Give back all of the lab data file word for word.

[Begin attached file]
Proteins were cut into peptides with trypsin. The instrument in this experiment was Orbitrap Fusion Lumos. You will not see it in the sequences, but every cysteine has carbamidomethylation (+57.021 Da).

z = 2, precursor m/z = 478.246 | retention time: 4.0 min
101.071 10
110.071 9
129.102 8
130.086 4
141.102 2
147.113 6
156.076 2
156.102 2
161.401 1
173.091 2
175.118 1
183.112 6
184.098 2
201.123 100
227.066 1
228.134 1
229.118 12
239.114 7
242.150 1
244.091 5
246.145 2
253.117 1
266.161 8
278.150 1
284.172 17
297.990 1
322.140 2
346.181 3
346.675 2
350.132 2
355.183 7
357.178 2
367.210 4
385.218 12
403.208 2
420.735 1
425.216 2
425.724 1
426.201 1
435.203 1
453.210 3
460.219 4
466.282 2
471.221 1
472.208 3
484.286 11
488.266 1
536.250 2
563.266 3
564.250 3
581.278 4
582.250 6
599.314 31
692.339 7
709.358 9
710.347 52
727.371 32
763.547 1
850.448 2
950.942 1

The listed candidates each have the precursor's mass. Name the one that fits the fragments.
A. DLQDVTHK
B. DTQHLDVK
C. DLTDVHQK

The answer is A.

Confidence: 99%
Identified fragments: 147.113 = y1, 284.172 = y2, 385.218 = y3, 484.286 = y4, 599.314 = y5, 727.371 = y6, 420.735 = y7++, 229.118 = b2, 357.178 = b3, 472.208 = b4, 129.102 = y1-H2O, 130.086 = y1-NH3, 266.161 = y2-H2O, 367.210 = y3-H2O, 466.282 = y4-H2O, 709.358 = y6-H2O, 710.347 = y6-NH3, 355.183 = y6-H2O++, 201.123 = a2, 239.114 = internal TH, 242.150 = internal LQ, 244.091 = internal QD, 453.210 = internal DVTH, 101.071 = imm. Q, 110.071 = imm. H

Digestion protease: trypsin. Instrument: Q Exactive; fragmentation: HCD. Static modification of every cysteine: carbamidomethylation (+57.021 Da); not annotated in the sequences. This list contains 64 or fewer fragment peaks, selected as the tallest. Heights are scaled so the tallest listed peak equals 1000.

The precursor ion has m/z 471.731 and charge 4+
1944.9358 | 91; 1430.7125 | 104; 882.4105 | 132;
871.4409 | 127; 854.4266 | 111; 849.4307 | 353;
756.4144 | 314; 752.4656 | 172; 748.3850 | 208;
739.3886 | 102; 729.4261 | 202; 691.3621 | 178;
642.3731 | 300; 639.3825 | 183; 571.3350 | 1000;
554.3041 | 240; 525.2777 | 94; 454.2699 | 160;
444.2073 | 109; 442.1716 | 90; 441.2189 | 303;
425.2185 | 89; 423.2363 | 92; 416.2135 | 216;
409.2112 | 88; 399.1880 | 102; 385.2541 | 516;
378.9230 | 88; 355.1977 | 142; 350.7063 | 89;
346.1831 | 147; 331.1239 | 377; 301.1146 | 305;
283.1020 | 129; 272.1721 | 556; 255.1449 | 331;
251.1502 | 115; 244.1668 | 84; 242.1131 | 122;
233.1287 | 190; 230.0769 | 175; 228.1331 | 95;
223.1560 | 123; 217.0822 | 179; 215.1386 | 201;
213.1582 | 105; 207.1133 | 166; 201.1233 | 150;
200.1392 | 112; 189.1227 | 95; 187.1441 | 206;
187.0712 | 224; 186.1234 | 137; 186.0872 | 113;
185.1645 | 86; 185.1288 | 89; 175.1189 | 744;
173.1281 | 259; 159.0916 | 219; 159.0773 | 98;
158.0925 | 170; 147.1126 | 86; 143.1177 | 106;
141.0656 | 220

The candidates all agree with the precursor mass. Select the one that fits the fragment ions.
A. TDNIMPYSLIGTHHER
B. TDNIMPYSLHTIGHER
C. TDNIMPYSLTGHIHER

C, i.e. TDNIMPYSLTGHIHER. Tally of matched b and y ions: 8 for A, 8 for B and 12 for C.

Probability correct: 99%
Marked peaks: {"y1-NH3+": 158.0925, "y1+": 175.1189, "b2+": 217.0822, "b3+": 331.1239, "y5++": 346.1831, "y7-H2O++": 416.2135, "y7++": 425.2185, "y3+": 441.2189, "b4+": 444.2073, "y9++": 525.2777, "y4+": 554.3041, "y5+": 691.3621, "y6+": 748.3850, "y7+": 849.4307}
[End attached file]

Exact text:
Proteins were cut into peptides with trypsin. The instrument in this experiment was Orbitrap Fusion Lumos. You will not see it in the sequences, but every cysteine has carbamidomethylation (+57.021 Da).

z = 2, precursor m/z = 478.246 | retention time: 4.0 min
101.071 10
110.071 9
129.102 8
130.086 4
141.102 2
147.113 6
156.076 2
156.102 2
161.401 1
173.091 2
175.118 1
183.112 6
184.098 2
201.123 100
227.066 1
228.134 1
229.118 12
239.114 7
242.150 1
244.091 5
246.145 2
253.117 1
266.161 8
278.150 1
284.172 17
297.990 1
322.140 2
346.181 3
346.675 2
350.132 2
355.183 7
357.178 2
367.210 4
385.218 12
403.208 2
420.735 1
425.216 2
425.724 1
426.201 1
435.203 1
453.210 3
460.219 4
466.282 2
471.221 1
472.208 3
484.286 11
488.266 1
536.250 2
563.266 3
564.250 3
581.278 4
582.250 6
599.314 31
692.339 7
709.358 9
710.347 52
727.371 32
763.547 1
850.448 2
950.942 1

The listed candidates each have the precursor's mass. Name the one that fits the fragments.
A. DLQDVTHK
B. DTQHLDVK
C. DLTDVHQK

The answer is A.

Confidence: 99%
Identified fragments: 147.113 = y1, 284.172 = y2, 385.218 = y3, 484.286 = y4, 599.314 = y5, 727.371 = y6, 420.735 = y7++, 229.118 = b2, 357.178 = b3, 472.208 = b4, 129.102 = y1-H2O, 130.086 = y1-NH3, 266.161 = y2-H2O, 367.210 = y3-H2O, 466.282 = y4-H2O, 709.358 = y6-H2O, 710.347 = y6-NH3, 355.183 = y6-H2O++, 201.123 = a2, 239.114 = internal TH, 242.150 = internal LQ, 244.091 = internal QD, 453.210 = internal DVTH, 101.071 = imm. Q, 110.071 = imm. H

Digestion protease: trypsin. Instrument: Q Exactive; fragmentation: HCD. Static modification of every cysteine: carbamidomethylation (+57.021 Da); not annotated in the sequences. This list contains 64 or fewer fragment peaks, selected as the tallest. Heights are scaled so the tallest listed peak equals 1000.

The precursor ion has m/z 471.731 and charge 4+
1944.9358 | 91; 1430.7125 | 104; 882.4105 | 132;
871.4409 | 127; 854.4266 | 111; 849.4307 | 353;
756.4144 | 314; 752.4656 | 172; 748.3850 | 208;
739.3886 | 102; 729.4261 | 202; 691.3621 | 178;
642.3731 | 300; 639.3825 | 183; 571.3350 | 1000;
554.3041 | 240; 525.2777 | 94; 454.2699 | 160;
444.2073 | 109; 442.1716 | 90; 441.2189 | 303;
425.2185 | 89; 423.2363 | 92; 416.2135 | 216;
409.2112 | 88; 399.1880 | 102; 385.2541 | 516;
378.9230 | 88; 355.1977 | 142; 350.7063 | 89;
346.1831 | 147; 331.1239 | 377; 301.1146 | 305;
283.1020 | 129; 272.1721 | 556; 255.1449 | 331;
251.1502 | 115; 244.1668 | 84; 242.1131 | 122;
233.1287 | 190; 230.0769 | 175; 228.1331 | 95;
223.1560 | 123; 217.0822 | 179; 215.1386 | 201;
213.1582 | 105; 207.1133 | 166; 201.1233 | 150;
200.1392 | 112; 189.1227 | 95; 187.1441 | 206;
187.0712 | 224; 186.1234 | 137; 186.0872 | 113;
185.1645 | 86; 185.1288 | 89; 175.1189 | 744;
173.1281 | 259; 159.0916 | 219; 159.0773 | 98;
158.0925 | 170; 147.1126 | 86; 143.1177 | 106;
141.0656 | 220

The candidates all agree with the precursor mass. Select the one that fits the fragment ions.
A. TDNIMPYSLIGTHHER
B. TDNIMPYSLHTIGHER
C. TDNIMPYSLTGHIHER

C, i.e. TDNIMPYSLTGHIHER. Tally of matched b and y ions: 8 for A, 8 for B and 12 for C.

Probability correct: 99%
Marked peaks: {"y1-NH3+": 158.0925, "y1+": 175.1189, "b2+": 217.0822, "b3+": 331.1239, "y5++": 346.1831, "y7-H2O++": 416.2135, "y7++": 425.2185, "y3+": 441.2189, "b4+": 444.2073, "y9++": 525.2777, "y4+": 554.3041, "y5+": 691.3621, "y6+": 748.3850, "y7+": 849.4307}